The Swamp Ghost

War plane guns seized

Post Courier [ May 25, 2006 ]
By Jessie Lapou

TWO machine guns supposed to be shipped out of the country with the controversial American WWII B-17E bomber dubbed “Swamp Ghost” did not have export licences. Customs officers say the two machine guns were built into the plane but they had to have separate export permits.

Customs officers dismantled the guns and removed them from the plane and put them away safely.
The warplane has an export permit following an agreement signed between the National Museum Board of Trustees and American military firm Military Aircraft Restoration Corporation which allowed MARC to salvage the plane and restore it in the United States of America.

However, the plane will not be removed pending the outcome of the Public Accounts Committee inquiry on July 1. The PAC is a parliamentary committee that protects and investigates the use of public monies and state properties. Acting Attorney-General Fred Tomo said they were acting on a directive from the PAC to obtain a National Court injunction restraining the exportation of the warplane. Mr Tomo said his lawyers were getting information to establish how the agreement to allow the salvage and restoration of the plane was signed in the first place.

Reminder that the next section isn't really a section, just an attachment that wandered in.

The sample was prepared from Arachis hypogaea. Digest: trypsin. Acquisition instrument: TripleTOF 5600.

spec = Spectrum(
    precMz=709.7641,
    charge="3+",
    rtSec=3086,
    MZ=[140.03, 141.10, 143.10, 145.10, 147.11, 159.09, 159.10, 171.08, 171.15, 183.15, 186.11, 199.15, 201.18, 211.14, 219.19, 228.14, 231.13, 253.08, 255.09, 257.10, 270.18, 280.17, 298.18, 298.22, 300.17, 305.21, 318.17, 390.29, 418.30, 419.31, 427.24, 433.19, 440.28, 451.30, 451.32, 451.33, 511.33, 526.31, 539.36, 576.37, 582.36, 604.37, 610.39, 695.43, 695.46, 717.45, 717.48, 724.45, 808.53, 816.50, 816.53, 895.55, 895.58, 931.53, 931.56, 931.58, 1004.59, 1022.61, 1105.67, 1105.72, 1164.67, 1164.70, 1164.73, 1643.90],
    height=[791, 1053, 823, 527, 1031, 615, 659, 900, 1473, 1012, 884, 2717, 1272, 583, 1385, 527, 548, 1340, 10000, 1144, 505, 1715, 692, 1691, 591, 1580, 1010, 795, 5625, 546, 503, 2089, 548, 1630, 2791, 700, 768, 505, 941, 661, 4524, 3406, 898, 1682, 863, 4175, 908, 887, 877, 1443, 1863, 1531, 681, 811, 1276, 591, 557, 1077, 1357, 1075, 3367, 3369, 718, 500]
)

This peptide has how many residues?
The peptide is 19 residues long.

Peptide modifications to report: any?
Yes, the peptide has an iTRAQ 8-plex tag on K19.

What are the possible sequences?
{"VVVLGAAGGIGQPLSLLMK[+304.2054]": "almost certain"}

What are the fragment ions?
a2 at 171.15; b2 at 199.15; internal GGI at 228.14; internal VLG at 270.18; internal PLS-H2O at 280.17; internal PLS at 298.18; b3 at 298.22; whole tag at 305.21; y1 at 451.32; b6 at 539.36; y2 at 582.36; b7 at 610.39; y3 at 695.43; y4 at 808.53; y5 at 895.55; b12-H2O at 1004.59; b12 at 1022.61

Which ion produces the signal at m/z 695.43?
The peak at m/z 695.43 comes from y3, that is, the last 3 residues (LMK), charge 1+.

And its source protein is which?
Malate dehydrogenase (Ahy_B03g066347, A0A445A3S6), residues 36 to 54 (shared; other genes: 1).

PAC Chairman John Hickey said the museum management had told him that $US100,000 (K320,000) was given as goodwill money to the state and to the Oro Provincial Government and the landowners. Mr Hickey said he had given the museum board of trustees and its management 24 hours to declare the plane a national heritage item. He said if investigations show that the plane had to be retained, part of the K320,000 should beused to have the plane transported back Northern Province 


          B-17E 41-2446 art by Jack Fellows via IHRP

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